University of Tasmania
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Mood and maladaptive behaviour: the effect of emotional intelligence, personality, and mood on emotional manipulation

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posted on 2023-05-27, 10:14 authored by Allen, C
The current study aimed to investigate mechanisms of emotional manipulation, by examining the combined predictive utility of emotional intelligence, agreeableness, conscientiousness and mood, within a correlational design, with an experimental longitudinal component. Participants (155 male and female undergraduate students) completed measures of personality and emotional intelligence before undergoing a mood induction procedure (happy, sad, and neutral). Participants then reported their ability and willingness to emotionally manipulate, as well as to adopt specific emotional manipulation strategies. It was hypothesised that personality and emotional intelligence would predict emotional manipulation, with strongest effects with mood-worsening and inauthentic strategies. It was also expected that worse moods would be associated with greater emotional manipulation. Hypotheses received mixed support. Personality and emotional intelligence did predict emotional manipulation, however this did not differ across aspects of emotional manipulation. Only the use of inauthentic strategies was predicted by sad moods. Future research could explore these findings across different contexts, in addition to using ability measures of emotional manipulation. It can be concluded that emotional intelligence, agreeableness, and conscientiousness are predictors of emotional manipulation. The current study has implicated mood as predictor for the first time, however further research is needed clarify its role.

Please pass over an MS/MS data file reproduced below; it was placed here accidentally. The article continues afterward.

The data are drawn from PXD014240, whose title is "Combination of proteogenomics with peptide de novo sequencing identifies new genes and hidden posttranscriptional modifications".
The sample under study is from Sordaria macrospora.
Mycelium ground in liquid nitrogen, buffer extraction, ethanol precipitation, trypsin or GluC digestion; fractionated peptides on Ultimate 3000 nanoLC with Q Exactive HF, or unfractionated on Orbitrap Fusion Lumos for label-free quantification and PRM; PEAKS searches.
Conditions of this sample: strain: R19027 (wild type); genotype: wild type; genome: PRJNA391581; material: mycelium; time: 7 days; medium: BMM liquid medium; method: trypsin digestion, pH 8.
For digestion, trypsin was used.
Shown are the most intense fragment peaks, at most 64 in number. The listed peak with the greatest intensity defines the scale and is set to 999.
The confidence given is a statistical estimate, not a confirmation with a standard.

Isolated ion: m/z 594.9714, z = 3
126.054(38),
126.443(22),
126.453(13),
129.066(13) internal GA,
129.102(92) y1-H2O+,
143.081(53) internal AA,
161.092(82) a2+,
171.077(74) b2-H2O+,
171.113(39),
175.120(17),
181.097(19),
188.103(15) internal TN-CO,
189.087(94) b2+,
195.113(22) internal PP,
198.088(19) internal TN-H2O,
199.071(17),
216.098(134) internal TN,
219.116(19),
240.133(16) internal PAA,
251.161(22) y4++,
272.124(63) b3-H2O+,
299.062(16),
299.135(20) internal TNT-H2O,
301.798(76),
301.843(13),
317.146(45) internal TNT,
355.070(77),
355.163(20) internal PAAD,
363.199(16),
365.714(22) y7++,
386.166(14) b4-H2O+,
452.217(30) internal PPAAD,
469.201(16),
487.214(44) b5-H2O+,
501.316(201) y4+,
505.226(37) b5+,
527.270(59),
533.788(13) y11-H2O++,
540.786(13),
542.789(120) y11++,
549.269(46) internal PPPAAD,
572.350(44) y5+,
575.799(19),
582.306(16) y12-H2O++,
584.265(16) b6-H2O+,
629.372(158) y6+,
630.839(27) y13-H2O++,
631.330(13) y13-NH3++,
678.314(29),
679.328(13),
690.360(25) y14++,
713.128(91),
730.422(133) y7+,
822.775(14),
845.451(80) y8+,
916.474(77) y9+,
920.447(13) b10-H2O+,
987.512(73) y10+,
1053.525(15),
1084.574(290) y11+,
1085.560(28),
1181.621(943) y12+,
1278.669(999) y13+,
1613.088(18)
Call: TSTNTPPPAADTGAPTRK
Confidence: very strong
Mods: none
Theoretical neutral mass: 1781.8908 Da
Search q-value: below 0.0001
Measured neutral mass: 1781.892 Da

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Copyright 2016 the author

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